In his fifth State of the Union speech, President Barack Obama said that if Congress doesn't take action on certain issues, he'll take action without them.
Tuesday night, several of those representing northwest Ohio in Congress responded to the President's statement and his overall speech.
Specifically, the President announced several executive actions he's already planned, including the increase of the minimum wage for some federal contract workers and creating a retirement savings plan for Americans.
U.S. Sen. Sherrod Brown (D-Ohio) was among those that applauded the President's first planned executive action.
â??The Presidentâ??s Executive Order to raise the minimum wage for employees of new federal contact will be strengthened by The Fair Minimum Wage Act, which we must pass to give nearly 1.3 million Ohioans a raise," Sen. Brown said.
U.S. Senator Rob Portman (R-Ohio), however, said that while he agrees with the President's goal of restoring opportunity in our society, he disagrees with most of the Presidentâ??s ideas on how to get there.
"We have tried the top down approach of more government, more regulations, more spending and record debt, and it hasnâ??t worked," Portman said.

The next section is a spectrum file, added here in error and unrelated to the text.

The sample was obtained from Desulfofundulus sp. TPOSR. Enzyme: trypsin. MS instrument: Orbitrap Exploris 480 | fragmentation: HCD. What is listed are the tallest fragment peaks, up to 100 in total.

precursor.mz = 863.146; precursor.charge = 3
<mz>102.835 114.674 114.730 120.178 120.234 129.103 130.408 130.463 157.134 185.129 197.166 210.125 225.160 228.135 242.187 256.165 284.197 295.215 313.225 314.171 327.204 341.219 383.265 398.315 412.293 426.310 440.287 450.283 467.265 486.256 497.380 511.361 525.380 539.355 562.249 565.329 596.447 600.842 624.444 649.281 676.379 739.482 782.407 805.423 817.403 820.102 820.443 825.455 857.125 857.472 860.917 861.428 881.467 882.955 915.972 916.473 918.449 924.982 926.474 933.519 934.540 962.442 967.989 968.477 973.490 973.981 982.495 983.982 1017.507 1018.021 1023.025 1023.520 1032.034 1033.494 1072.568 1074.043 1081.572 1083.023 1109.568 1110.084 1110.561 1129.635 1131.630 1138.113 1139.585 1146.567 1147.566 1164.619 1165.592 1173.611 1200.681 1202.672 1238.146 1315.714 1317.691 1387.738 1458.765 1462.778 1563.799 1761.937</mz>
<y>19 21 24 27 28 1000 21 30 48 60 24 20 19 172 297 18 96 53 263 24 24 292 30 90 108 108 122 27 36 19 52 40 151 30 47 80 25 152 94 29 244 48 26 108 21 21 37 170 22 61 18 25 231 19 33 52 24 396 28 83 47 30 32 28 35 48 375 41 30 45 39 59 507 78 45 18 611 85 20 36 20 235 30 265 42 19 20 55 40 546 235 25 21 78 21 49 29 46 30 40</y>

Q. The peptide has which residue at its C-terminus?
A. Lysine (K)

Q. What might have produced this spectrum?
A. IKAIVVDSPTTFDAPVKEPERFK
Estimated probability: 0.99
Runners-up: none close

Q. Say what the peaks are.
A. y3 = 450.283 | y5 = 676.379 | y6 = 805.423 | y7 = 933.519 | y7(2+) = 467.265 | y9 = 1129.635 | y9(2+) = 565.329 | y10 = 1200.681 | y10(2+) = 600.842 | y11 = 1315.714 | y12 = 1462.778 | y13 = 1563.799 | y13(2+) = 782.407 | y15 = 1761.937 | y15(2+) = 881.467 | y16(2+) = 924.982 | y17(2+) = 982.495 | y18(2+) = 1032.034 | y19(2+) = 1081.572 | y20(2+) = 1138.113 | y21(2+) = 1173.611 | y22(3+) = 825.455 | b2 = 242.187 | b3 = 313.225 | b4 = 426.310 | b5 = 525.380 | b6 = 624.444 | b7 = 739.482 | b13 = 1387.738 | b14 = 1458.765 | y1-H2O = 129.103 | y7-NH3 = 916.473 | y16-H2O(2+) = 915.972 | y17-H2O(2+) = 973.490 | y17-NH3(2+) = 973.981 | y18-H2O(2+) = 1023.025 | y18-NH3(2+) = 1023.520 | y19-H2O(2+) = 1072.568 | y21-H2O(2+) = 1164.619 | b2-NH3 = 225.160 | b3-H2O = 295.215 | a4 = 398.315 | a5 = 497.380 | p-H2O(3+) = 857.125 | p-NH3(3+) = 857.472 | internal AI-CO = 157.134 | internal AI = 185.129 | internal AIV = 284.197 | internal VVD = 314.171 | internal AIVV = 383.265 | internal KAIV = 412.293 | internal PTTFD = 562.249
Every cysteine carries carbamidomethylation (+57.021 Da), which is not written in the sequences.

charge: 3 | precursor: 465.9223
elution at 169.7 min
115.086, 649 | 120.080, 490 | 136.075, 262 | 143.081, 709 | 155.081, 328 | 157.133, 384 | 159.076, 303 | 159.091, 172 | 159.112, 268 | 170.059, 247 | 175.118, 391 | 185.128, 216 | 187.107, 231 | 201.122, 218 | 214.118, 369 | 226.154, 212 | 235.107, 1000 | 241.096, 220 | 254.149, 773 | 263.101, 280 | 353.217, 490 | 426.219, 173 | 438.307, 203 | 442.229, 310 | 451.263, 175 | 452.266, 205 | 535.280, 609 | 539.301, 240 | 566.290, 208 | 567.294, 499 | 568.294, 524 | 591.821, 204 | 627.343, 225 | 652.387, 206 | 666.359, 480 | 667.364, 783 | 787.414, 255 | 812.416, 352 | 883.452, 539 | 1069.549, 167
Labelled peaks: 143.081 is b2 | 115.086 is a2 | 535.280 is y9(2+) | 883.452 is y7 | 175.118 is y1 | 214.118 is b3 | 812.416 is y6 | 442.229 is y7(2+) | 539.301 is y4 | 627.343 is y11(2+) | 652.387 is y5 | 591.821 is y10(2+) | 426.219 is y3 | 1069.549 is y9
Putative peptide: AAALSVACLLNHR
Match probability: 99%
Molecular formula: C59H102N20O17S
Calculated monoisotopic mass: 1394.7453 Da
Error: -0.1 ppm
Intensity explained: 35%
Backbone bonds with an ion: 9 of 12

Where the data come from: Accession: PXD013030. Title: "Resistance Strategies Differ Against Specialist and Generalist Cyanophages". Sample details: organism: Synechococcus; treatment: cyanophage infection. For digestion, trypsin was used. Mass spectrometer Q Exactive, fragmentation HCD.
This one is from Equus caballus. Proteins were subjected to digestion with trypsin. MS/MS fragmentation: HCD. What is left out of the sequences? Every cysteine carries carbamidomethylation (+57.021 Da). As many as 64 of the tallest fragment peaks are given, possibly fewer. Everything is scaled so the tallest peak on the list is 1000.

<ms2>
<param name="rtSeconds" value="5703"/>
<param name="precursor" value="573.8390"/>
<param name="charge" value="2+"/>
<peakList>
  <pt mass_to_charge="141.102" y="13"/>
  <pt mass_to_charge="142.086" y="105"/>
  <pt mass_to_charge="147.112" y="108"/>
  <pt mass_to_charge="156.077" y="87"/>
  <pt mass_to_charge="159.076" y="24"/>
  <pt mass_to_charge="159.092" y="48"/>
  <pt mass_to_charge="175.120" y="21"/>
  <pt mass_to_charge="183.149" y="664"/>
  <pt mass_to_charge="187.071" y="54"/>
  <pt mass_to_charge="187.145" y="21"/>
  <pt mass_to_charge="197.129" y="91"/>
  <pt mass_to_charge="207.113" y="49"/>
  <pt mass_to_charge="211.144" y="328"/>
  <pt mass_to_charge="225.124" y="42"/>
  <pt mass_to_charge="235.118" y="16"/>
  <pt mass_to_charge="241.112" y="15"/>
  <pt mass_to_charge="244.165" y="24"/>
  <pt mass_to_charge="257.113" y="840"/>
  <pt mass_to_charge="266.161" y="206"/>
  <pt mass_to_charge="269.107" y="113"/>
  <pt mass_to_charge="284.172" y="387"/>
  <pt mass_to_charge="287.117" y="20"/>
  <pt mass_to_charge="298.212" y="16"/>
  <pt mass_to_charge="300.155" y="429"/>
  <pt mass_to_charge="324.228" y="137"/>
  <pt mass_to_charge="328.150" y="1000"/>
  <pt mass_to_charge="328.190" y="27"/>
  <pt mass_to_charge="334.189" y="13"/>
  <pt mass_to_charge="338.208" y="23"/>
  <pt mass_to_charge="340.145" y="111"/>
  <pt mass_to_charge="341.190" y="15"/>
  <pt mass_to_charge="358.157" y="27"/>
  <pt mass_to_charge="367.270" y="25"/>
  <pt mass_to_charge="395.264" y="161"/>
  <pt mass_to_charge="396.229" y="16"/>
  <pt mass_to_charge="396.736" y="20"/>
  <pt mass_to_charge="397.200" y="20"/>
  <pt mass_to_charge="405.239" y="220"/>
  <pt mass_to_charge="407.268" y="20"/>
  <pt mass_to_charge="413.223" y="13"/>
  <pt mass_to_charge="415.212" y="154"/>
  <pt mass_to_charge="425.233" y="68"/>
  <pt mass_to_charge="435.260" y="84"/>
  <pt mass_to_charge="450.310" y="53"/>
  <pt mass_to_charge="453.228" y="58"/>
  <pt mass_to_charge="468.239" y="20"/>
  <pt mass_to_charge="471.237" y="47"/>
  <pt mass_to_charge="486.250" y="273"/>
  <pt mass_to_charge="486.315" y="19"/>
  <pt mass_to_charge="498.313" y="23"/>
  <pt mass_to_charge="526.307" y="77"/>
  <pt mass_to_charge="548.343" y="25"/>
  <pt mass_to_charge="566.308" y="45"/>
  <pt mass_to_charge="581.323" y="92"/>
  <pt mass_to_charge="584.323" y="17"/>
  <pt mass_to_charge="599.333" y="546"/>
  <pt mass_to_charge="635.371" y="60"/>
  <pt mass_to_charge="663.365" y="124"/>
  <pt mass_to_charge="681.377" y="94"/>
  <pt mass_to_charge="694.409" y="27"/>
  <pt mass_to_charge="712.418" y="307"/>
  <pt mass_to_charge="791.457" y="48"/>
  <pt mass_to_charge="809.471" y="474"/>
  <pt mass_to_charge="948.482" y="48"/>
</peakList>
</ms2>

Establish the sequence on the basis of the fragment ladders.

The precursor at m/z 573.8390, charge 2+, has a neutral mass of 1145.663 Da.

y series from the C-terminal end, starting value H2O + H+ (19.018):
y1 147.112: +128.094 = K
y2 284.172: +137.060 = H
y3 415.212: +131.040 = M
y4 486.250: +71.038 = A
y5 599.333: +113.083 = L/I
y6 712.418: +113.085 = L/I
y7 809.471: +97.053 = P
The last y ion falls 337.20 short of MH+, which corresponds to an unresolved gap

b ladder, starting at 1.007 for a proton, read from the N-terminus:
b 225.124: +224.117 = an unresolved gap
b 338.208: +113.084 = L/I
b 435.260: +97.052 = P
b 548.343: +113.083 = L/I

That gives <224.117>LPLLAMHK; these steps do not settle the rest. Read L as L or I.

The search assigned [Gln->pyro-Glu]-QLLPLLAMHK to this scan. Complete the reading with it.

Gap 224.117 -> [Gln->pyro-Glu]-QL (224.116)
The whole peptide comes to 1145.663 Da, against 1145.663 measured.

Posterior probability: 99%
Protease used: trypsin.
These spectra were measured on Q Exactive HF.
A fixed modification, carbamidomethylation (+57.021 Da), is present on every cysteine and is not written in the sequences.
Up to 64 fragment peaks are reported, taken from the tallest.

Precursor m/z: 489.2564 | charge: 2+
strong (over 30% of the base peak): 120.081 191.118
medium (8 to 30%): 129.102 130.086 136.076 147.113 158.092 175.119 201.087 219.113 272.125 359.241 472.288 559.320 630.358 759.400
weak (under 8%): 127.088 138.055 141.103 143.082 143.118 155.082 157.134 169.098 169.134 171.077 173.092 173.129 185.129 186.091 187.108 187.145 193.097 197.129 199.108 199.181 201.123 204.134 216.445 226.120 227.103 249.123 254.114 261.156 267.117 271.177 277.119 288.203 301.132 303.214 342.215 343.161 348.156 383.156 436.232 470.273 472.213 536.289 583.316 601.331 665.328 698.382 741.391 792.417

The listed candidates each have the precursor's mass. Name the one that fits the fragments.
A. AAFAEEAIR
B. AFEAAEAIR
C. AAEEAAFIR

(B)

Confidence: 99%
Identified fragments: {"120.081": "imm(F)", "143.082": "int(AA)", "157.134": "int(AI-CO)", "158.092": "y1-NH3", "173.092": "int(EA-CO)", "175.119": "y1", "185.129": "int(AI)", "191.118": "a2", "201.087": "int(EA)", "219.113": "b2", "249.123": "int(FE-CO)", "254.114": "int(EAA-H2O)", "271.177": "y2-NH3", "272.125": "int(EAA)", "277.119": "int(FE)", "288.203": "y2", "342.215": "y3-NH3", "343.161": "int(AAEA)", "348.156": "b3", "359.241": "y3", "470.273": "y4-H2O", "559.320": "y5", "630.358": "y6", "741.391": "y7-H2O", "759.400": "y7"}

Congressman Bob Latta (R-Bowling Green) made a similar point saying "we must remove unnecessary regulations, eliminate wasteful spending and invest in industries that will grow our economy and create jobs, so we can get the American people back to work.â??
During his speech, the President did say he wanted to expand the earned-income tax credit, which he says also helps boost the wages of low-income families through tax refunds.
Obama also called on House Democrats and Republicans to follow their Senate counterparts in approving an overhaul of immigration laws.
The President also addressed foreign policy, promising that U.S. troops in Afghanistan after 2014 will only help continue to train Afghan forces.
The White House made an effort to make this year's State of the Union an interactive experience for Americans and the entire speech can be found on their website.
(The AP contributed to this report.)